“Only buy something that you’d be perfectly happy to hold if the market shut down for 10 years.”
— Warren Buffett
The above quote from Warren Buffett is timeless, and brings into focus the choice about time horizon that any investor should think about before buying a stock they are considering. Behind every stock is an actual business; what will that business look like over a ten year period?
Today, let’s look backwards in time to 2010, and take a look at what happened to investors who asked that very question about Boston Properties Inc (NYSE: BXP), by taking a look at the investment outcome over a ten year holding period.
|Average annual return:||5.46%|
As shown above, the ten year investment result worked out well, with an annualized rate of return of 5.46%. This would have turned a $10K investment made 10 years ago into $17,019.27 today (as of 11/24/2020). On a total return basis, that’s a result of 70.17% (something to think about: how might BXP shares perform over the next 10 years?). [These numbers were computed with the Dividend Channel DRIP Returns Calculator.]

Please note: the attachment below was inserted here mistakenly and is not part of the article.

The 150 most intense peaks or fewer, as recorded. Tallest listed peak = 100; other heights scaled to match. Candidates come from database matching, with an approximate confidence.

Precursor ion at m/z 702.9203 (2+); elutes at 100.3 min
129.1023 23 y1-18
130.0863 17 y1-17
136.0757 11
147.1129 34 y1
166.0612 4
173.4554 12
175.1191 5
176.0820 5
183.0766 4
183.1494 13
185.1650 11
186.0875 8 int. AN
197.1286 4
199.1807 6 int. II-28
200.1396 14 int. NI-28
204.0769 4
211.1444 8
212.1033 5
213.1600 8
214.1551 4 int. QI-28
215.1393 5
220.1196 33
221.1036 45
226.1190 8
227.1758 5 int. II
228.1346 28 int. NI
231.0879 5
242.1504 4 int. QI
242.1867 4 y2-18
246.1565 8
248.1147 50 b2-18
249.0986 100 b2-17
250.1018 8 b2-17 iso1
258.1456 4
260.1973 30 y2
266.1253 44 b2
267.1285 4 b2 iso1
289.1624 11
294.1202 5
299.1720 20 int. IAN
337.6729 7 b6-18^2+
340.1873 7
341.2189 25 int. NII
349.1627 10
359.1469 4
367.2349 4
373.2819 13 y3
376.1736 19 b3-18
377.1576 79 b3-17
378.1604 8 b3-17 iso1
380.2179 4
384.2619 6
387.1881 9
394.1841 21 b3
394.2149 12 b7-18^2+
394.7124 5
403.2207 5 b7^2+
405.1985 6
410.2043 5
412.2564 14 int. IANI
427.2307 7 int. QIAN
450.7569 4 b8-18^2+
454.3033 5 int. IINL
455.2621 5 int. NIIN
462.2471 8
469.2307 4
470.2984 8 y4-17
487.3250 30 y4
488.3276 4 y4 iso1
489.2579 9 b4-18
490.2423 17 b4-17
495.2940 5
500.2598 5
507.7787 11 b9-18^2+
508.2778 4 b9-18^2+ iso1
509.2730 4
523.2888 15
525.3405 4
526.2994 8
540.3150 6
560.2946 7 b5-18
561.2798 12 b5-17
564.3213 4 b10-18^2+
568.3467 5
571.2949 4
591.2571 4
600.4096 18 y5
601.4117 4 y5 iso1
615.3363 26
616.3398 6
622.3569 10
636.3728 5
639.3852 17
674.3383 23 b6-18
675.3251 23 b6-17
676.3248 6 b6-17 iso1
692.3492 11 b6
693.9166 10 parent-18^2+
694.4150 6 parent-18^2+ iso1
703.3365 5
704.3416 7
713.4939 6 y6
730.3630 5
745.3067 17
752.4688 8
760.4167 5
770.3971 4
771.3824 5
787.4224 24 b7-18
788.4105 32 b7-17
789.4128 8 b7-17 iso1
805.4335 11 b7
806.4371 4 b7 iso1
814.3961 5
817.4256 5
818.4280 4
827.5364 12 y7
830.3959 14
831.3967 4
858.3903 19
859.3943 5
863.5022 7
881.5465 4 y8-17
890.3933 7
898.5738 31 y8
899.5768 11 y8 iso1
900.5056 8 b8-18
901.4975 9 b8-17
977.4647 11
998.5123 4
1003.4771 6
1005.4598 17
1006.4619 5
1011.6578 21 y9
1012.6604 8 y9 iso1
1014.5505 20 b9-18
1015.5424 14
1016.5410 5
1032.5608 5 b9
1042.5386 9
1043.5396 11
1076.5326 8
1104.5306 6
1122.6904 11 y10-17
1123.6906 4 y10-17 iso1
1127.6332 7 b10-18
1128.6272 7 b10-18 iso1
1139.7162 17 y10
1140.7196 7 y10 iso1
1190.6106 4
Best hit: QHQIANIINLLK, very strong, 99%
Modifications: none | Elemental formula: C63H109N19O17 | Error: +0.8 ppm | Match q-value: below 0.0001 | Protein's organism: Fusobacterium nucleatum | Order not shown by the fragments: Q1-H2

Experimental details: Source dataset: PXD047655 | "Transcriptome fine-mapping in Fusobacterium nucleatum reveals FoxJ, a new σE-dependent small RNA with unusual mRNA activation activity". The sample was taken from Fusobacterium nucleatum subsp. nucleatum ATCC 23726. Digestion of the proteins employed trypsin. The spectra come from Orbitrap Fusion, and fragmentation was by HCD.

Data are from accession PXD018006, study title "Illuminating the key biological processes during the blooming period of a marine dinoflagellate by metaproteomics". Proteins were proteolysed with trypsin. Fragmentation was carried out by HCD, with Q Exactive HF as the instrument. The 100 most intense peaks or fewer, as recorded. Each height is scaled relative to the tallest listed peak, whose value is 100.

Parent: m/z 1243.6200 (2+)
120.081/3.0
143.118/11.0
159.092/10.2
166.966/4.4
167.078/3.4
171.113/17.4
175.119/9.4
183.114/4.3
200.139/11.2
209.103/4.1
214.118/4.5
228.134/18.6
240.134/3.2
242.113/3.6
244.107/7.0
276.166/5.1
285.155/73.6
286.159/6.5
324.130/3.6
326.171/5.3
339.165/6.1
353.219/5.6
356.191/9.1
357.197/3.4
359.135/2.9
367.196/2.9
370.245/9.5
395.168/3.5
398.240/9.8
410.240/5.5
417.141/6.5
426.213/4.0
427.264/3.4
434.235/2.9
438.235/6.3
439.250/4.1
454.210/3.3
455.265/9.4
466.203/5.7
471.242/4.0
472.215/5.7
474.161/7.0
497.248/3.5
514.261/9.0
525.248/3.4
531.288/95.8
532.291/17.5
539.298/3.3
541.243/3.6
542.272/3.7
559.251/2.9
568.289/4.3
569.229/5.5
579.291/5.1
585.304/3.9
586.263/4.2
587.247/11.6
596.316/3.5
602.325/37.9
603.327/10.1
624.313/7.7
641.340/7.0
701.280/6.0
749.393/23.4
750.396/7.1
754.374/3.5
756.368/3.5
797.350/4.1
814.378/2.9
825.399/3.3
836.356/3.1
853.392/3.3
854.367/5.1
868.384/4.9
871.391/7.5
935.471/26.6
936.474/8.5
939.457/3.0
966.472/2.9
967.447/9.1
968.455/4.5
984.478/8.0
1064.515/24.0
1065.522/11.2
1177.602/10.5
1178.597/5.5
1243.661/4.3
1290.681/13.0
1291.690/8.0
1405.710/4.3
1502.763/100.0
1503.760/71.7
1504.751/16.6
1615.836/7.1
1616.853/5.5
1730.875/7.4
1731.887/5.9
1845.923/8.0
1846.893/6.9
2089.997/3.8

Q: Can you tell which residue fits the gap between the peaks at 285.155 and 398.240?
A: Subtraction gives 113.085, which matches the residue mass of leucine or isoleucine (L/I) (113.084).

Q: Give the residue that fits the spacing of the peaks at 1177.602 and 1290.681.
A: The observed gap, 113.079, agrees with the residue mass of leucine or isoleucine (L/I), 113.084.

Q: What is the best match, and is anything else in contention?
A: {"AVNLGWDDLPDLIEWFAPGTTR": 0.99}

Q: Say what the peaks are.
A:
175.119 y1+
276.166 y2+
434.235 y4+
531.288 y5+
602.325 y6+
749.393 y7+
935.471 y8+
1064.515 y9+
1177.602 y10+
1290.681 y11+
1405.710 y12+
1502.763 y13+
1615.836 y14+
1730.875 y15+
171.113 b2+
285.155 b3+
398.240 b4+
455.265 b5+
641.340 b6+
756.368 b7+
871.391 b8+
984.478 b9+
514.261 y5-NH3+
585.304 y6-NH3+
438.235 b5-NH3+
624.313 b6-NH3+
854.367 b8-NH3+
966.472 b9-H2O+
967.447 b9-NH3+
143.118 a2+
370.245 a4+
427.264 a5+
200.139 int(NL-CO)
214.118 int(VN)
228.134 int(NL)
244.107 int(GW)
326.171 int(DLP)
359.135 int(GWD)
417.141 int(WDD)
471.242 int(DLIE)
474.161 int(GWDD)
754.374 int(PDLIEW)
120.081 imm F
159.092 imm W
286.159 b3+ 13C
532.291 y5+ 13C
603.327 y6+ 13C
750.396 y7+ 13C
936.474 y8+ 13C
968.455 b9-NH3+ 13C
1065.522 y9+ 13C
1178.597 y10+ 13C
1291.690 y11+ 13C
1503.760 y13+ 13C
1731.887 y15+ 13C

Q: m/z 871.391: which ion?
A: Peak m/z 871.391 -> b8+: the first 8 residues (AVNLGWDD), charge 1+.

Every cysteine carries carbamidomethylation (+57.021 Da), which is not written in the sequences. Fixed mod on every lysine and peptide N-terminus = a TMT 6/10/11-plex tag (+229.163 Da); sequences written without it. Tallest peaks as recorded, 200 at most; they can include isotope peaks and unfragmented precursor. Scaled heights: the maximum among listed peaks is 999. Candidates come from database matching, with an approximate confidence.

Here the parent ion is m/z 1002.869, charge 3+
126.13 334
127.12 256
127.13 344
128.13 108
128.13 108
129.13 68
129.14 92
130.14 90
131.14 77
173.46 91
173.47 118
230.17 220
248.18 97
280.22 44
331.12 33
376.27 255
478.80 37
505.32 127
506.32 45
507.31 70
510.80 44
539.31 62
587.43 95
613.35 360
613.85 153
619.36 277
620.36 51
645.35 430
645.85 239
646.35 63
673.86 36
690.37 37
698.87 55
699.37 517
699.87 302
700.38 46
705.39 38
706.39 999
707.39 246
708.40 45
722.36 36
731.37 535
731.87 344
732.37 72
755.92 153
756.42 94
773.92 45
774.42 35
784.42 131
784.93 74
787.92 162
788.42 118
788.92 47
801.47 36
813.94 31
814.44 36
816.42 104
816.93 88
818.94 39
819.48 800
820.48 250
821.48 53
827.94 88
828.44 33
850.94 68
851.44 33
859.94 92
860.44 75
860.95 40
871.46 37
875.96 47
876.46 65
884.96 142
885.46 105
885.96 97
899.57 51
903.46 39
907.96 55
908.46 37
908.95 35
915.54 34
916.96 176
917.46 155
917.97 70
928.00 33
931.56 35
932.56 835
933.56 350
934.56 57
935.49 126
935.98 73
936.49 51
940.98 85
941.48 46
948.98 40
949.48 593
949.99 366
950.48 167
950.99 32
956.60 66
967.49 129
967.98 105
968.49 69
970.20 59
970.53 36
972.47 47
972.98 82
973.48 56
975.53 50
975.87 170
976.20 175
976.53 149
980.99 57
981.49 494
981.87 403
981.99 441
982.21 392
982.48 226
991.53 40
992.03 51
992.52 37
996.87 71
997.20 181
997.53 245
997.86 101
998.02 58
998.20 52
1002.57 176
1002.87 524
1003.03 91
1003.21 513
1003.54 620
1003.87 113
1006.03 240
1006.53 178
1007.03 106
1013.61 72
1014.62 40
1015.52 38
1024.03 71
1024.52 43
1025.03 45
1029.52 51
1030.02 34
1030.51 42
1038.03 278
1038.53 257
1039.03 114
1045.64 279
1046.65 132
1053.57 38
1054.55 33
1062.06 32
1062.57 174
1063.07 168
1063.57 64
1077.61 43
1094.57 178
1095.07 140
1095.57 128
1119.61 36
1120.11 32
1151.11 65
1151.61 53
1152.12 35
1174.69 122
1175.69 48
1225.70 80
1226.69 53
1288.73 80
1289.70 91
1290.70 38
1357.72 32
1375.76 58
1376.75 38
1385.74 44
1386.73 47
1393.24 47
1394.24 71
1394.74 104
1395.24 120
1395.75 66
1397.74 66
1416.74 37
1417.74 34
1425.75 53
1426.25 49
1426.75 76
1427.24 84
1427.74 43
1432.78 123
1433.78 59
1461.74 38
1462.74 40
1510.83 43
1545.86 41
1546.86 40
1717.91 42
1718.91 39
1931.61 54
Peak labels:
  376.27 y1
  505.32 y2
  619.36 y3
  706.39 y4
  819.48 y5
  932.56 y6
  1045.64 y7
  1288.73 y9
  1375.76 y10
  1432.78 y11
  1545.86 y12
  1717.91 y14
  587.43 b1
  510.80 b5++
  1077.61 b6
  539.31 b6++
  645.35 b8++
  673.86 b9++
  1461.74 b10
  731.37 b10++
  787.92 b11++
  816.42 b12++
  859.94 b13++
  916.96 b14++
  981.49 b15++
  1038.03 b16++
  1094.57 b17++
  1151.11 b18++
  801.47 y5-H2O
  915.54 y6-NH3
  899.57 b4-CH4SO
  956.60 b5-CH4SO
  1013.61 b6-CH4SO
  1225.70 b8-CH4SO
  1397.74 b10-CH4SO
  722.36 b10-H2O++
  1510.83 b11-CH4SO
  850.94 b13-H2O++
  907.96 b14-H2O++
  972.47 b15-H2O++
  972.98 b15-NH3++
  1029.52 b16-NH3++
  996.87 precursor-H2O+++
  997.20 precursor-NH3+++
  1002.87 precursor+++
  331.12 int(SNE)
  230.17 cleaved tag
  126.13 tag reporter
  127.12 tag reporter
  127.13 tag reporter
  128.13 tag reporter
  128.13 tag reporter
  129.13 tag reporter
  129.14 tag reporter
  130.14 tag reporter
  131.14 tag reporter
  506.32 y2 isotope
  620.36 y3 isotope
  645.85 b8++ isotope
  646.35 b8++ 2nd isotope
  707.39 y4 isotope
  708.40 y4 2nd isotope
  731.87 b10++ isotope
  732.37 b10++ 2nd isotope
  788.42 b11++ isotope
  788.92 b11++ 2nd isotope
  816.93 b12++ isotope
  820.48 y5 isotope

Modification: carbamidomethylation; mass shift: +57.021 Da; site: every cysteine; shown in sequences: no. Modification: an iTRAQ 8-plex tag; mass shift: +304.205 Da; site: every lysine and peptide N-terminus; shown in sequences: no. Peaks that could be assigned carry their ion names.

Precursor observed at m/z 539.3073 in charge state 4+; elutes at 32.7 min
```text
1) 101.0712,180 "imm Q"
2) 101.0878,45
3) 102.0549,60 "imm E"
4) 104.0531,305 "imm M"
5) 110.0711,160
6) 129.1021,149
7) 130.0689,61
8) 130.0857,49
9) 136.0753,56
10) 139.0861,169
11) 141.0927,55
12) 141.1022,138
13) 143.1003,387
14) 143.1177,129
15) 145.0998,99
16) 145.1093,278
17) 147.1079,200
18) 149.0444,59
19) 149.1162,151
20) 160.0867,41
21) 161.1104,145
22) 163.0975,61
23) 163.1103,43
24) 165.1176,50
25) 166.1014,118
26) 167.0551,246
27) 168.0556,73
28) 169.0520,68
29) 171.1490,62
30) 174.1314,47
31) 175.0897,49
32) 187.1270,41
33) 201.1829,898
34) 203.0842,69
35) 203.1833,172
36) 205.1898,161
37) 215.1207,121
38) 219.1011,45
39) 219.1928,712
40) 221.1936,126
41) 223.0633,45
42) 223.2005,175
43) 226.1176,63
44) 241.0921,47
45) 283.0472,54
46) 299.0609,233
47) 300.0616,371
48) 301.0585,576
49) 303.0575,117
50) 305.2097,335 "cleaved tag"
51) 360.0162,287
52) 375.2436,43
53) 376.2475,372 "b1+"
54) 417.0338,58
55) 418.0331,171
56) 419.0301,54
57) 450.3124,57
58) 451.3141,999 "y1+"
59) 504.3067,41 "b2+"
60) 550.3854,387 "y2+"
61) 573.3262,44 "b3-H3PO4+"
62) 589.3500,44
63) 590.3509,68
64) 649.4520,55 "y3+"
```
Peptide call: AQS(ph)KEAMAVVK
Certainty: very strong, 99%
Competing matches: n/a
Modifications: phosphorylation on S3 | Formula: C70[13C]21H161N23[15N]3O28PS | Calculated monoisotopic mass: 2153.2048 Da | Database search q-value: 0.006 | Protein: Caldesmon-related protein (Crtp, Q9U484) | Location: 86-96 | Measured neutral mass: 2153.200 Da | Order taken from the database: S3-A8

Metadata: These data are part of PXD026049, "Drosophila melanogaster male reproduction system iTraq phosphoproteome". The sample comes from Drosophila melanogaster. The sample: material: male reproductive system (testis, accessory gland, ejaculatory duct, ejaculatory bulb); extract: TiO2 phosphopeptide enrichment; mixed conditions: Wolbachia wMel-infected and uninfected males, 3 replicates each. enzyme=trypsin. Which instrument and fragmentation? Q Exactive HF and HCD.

Notice that Boston Properties Inc paid investors a total of $36.67/share in dividends over the 10 holding period, marking a second component of the total return beyond share price change alone. Much like watering a tree, reinvesting dividends can help an investment to grow over time — for the above calculations we assume dividend reinvestment (and for this exercise the closing price on ex-date is used for the reinvestment of a given dividend).
Based upon the most recent annualized dividend rate of 3.92/share, we calculate that BXP has a current yield of approximately 3.75%. Another interesting datapoint we can examine is ‘yield on cost’ — in other words, we can express the current annualized dividend of 3.92 against the original $84.33/share purchase price. This works out to a yield on cost of 4.45%.
Another great investment quote to think about:
“All you need for a lifetime of successful investing is a few big winners, and the pluses from those will overwhelm the minuses from the stocks that don’t work out.” — Peter Lynch